{ x: 0.7997975402971844, y: 0.7237427911168932 },
  { x: 0.2787610912100449, y: 0.9407814810049839 },
  { x: 0.3814844890207585, y: 0.5966765925995574 },
  { x: 0.8582462233630488, y: 0.40239228496424784 },
  { x: 0.7787669281973615, y: 0.08106311625800644 },
  { x: 0.2141057128647048, y: 0.9657071629620191 },
  { x: 0.8275684202905218, y: 0.5451389175963794 },
  { x: 0.165628605615336, y: 0.14122051271223968 },
  { x: 0.20818796522948935, y: 0.7404504627391517 },
  { x: 0.9674488899456264, y: 0.20797270494407227 },
  { x: 0.4749080813580391, y: 0.5771024073819466 },
  { x: 0.8843075075690756, y: 0.6923906507976978 },
  { x: 0.3726781663836376, y: 0.09623360192541552 },
  { x: 0.9597557422088943, y: 0.7070691995654992 },
  { x: 0.6074224539058268, y: 0.9773926533307942 }

So let's start making pretty from ugly; yummy from yuck; unreadable to ... well... you get the point.


Start by creating a new folder for the project and initialize a npm package:

mkdir pretty-ugly
cd pretty-ugly
npm init -y

At this stage you'll have a folder with a

file - and that's it. Next we'll install some npm packages.

npm i del gulp gulp-prettier prettier vinyl-paths

When the install is finished, run


[17:40:34] No gulpfile found

No gulpfile found!? Good point! So create

with your favourite text editor and put it in the root of your new project. Copy the following into the file and save it.


const { src, dest, watch } = require("gulp")
const prettier = require("gulp-prettier"),
  del = require("del"),
  vinylPaths = require("vinyl-paths")

let prettyUglyFiles = ["./pretty/ugly/*.*"]

let prettyUglyTask = () => {
  return src(prettyUglyFiles)

let prettyUgly = () => {
  return watch(prettyUglyFiles, prettyUglyTask)

exports.default = prettyUgly

For those of you who know gulp, this will be familiar. For those who don't know gulp, I will break it down. If you are a grunt user it will be useful for you to compare the approach.

First we import all the libraries we need from gulp:

, and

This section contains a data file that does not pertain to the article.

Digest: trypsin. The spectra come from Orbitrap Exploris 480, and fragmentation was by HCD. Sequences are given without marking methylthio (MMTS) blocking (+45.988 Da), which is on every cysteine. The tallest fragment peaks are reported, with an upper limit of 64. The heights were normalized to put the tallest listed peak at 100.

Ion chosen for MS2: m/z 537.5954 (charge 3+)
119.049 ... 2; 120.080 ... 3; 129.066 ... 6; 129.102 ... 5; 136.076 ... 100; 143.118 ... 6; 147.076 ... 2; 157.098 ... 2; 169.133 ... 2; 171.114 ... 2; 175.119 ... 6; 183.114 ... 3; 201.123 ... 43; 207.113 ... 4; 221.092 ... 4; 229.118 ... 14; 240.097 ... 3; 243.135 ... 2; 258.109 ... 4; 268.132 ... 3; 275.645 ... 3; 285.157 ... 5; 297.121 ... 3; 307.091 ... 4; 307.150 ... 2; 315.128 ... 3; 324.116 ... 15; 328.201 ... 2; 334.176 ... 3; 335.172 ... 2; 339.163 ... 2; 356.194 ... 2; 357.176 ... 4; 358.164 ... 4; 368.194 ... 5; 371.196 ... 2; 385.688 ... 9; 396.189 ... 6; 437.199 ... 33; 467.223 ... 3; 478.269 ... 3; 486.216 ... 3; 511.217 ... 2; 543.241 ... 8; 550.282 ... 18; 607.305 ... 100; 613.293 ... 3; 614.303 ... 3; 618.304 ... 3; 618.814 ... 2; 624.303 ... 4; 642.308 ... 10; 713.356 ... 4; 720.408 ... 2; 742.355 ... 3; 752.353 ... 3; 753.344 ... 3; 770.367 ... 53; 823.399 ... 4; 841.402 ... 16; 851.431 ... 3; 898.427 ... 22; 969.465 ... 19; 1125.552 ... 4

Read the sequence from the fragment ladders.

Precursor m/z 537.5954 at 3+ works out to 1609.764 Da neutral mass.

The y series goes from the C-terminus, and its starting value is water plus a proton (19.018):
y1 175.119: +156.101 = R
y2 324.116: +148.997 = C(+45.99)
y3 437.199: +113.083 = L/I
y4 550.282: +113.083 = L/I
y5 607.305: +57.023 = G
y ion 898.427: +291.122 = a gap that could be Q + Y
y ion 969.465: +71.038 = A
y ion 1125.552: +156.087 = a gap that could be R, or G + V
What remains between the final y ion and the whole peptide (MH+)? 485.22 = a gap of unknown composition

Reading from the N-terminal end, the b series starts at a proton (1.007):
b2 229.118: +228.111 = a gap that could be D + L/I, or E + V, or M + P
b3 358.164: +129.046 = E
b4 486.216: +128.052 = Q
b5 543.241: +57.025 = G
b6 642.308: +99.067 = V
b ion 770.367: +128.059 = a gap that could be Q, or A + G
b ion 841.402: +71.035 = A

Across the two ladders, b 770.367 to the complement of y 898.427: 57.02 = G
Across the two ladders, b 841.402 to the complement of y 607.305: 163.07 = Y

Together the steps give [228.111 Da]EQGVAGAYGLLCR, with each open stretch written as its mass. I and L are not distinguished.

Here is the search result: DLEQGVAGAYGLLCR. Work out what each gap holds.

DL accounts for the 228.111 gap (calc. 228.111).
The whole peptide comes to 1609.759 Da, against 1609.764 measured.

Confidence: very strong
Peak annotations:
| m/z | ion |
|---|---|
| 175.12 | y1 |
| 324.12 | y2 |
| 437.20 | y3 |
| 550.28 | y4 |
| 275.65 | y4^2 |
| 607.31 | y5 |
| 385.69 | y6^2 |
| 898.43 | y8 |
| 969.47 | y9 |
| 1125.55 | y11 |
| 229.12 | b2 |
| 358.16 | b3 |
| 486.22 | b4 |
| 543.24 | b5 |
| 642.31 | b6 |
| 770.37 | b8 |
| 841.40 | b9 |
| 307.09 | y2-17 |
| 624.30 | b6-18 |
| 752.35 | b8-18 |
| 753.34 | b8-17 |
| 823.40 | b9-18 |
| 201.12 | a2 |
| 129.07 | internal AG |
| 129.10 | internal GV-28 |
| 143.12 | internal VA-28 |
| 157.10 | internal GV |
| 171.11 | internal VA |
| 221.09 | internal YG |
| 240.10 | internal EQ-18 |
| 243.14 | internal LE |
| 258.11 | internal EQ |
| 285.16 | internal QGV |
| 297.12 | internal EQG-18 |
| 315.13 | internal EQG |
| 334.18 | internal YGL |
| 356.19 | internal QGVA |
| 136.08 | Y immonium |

are part of gulp's core API; functions which form the backbone of gulp tasks.

  • src
    gets gulp to retrieve one or more source files/folders.
  • dest
    gets gulp to "pipe" the result of some transformation of those files into a destination folder.
  • watch
    gets gulp to (duh!) watch for changes in the src which can be used to trigger a new transformation of them which is piped into the destination folder.

Next we import some of the gulp based transforming functions from other npm libraries.

const prettier = require("gulp-prettier"),
  del = require("del"),
  vinylPaths = require("vinyl-paths")

Task 1: prettyUglyTask

The "pipe" in

is simple.

let prettyUglyFiles = ["./pretty/ugly/*.*"]

let prettyUglyTask = () => {
  return src(prettyUglyFiles)
  1. We ask gulp to fetch all files in the source directory referenced by
  2. We ask gulp to delete the source files. Don't worry too much about what
    does - think of it as a marshal which deletes the files while keeping them in the pipe.
  3. We ask gulp to ask prettier to run its magic on them and make them (duh!) prettier.
  4. We get gulp to save the prettier files into a different folder. The reason for using a different folder is that we're going to watch the source directory for changes and we don't want gulp to get into an infinite loop!

Task 2: prettyUgly

let prettyUgly = () => {
  return watch(prettyUglyFiles, prettyUglyTask)


task is simple. We ask gulp to watch the source folder and if anything changes, we ask it to perform Task 1: prettyUglyTask. Watch handles the piping of the changed files into the

exports.default = prettyUgly

It is Task 2,

which we export. When we run
, it will run Task 2, which does nothing until the files in the source directory change.

The folder structure we're using is purely to humour me. We put the "ugly" files into the ugly folder and gulp puts the prettier versions into the pretty folder. You'll need these folders so make them:

mkdir -p pretty/ugly

You could use a different folder structure, i.e. making pretty and ugly siblings, but I like the nomenclature which implies the action, e.g. "[make] pretty [of that which is] ugly". I like that the files I want to see are in the parent folder, and the files I never want to see (the ugly ones) are buried. Small things please little minds.

At this point your project will look like this:

    |- node_modules
    |- pretty 
        | - ugly 
    |- gulpfile.js 
    |- package-lock.json
    |- package.json

Now open up a different terminal and type the


[20:54:25] Using gulpfile ~/Dev/timitee/pretty-ugly/gulpfile.js
[20:54:25] Starting 'default'...

In your original terminal (and with an eye on your second terminal), type this:

curl -X GET "https://cat-fact.herokuapp.com/facts" --output ~/Dev/timitee/pretty-ugly/pretty/ugly/catfacts.json

You'll notice that gulp wakes up and prints:

[20:56:04] Starting 'prettyUglyTask'...
[20:56:04] Finished 'prettyUglyTask' after 164 ms
[20:56:05] Starting 'prettyUglyTask'...
[20:56:05] Finished 'prettyUglyTask' after 9.68 ms

Even though we

our "cat facts" into the
folder, you'll open the
from the

With this gulp task running, you can put (or output) any file prettier recognizes (see https://prettier.io/) into the

folder, and it will format the file and move the pretty version into the (duh!)

And that's pretty-ugly!

I hope this leaves you with:

  1. A taste of gulp.
  2. A handy utility you can use in your daily workflow.
  3. Some pretty files.
  4. A couple of cat facts.

Core, Thanks!